The first forty minutes of the film are devoted to Malick’s interpretation of God, universe and what it means to be a human. There is full twenty-minutes of an utterly jaw-dropping sequence where using the most magnificent visuals of the galaxy, planets, ocean, microscopic organisms, dinosaurs, and nature, Malick (with his incredible cinematographer Emmanuel Lubezki) delves into the origins of the universe and the evolution of humans. Colorful, imaginative, and fantastical, the visuals will leave an unforgettable impression on your mind. Every frame of ‘The Tree of Life’ is so meticulously crafted that you can pause any scene and hang that frame on your wall. Quite possibly, it is the most beautifully shot movie ever. But why did Malick so painstakingly create a twenty-minutes sequence about transcendental elements that hardly has many relations to the story — or so it seems? He certainly seems to have a purpose. Malick, clearly, believes that humans are a product of evolution, and not godly creation — which creates an interesting dichotomy with the climax of the film.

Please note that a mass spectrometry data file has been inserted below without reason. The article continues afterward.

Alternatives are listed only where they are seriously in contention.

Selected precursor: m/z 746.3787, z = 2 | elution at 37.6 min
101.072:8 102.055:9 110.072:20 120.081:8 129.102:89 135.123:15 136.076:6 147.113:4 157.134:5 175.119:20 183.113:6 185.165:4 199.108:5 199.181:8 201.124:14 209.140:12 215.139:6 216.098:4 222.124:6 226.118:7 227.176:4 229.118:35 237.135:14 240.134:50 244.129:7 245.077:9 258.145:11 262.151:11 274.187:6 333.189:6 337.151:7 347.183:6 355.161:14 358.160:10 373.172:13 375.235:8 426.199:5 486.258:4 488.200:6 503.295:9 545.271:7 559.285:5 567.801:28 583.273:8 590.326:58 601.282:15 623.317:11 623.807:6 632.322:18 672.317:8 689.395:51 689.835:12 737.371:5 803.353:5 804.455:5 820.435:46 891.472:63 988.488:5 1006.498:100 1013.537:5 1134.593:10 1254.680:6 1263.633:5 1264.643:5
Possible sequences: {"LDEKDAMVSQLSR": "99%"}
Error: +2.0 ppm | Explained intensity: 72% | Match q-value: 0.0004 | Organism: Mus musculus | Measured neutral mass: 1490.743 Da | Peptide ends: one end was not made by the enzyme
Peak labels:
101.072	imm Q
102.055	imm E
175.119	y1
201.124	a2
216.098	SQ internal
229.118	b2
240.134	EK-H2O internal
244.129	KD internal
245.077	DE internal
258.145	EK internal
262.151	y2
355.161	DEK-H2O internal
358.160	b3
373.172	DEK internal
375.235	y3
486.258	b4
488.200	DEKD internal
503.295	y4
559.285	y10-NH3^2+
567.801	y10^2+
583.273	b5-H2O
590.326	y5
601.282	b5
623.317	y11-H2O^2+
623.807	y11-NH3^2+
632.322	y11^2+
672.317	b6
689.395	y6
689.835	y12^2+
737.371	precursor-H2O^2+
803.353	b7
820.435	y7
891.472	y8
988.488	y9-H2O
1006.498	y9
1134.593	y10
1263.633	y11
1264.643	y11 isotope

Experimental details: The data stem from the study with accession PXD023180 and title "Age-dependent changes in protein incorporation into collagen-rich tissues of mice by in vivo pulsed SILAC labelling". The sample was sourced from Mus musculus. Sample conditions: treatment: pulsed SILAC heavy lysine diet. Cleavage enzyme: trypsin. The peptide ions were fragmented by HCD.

It must be Malick’s genius that in spite of being an atheist, I found myself completely immersed in the genuinely fascinating vision of God that he shares with us. It is unimportant whether I agree or disagree with his vision, but I will gladly confess to being evoked and mesmerized by it — and irrespective of your own faith or beliefs, you will be too. It is easy to interpret – or misinterpret – the existence and power of God as per one’s convenience. That convenience often manifests into a skewered opinion or belief, which can quickly become blind faith. As an atheist, I am not exposed to the risk of being guided by blind faith. And even though, unlike me, Malick is a believer, and shares more of a utopian vision of God, he certainly is not the one who believes in or is guided by blind faith either.